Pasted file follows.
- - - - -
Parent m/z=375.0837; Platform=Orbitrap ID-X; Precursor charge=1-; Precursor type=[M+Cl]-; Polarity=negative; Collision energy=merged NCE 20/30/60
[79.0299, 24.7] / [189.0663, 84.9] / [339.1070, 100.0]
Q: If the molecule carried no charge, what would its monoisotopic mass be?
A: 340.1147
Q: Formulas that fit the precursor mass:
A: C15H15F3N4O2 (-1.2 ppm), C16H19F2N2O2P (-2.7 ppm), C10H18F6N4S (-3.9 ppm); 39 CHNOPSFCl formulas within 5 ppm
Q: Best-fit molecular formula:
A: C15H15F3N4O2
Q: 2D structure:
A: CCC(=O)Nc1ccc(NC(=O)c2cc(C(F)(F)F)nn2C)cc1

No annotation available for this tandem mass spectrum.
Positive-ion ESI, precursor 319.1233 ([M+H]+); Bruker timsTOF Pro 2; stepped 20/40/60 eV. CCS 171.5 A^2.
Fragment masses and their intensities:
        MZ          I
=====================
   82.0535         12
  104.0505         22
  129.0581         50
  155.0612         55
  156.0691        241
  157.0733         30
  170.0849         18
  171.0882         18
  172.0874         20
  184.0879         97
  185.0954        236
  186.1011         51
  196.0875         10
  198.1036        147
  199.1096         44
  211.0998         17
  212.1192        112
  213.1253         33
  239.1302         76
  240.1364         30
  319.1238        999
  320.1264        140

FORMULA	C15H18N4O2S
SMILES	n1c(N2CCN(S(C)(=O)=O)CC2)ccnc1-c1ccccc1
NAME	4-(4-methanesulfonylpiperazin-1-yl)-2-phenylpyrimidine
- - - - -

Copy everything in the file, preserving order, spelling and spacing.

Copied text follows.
Parent m/z=375.0837; Platform=Orbitrap ID-X; Precursor charge=1-; Precursor type=[M+Cl]-; Polarity=negative; Collision energy=merged NCE 20/30/60
[79.0299, 24.7] / [189.0663, 84.9] / [339.1070, 100.0]
Q: If the molecule carried no charge, what would its monoisotopic mass be?
A: 340.1147
Q: Formulas that fit the precursor mass:
A: C15H15F3N4O2 (-1.2 ppm), C16H19F2N2O2P (-2.7 ppm), C10H18F6N4S (-3.9 ppm); 39 CHNOPSFCl formulas within 5 ppm
Q: Best-fit molecular formula:
A: C15H15F3N4O2
Q: 2D structure:
A: CCC(=O)Nc1ccc(NC(=O)c2cc(C(F)(F)F)nn2C)cc1

No annotation available for this tandem mass spectrum.
Positive-ion ESI, precursor 319.1233 ([M+H]+); Bruker timsTOF Pro 2; stepped 20/40/60 eV. CCS 171.5 A^2.
Fragment masses and their intensities:
        MZ          I
=====================
   82.0535         12
  104.0505         22
  129.0581         50
  155.0612         55
  156.0691        241
  157.0733         30
  170.0849         18
  171.0882         18
  172.0874         20
  184.0879         97
  185.0954        236
  186.1011         51
  196.0875         10
  198.1036        147
  199.1096         44
  211.0998         17
  212.1192        112
  213.1253         33
  239.1302         76
  240.1364         30
  319.1238        999
  320.1264        140

FORMULA	C15H18N4O2S
SMILES	n1c(N2CCN(S(C)(=O)=O)CC2)ccnc1-c1ccccc1
NAME	4-(4-methanesulfonylpiperazin-1-yl)-2-phenylpyrimidine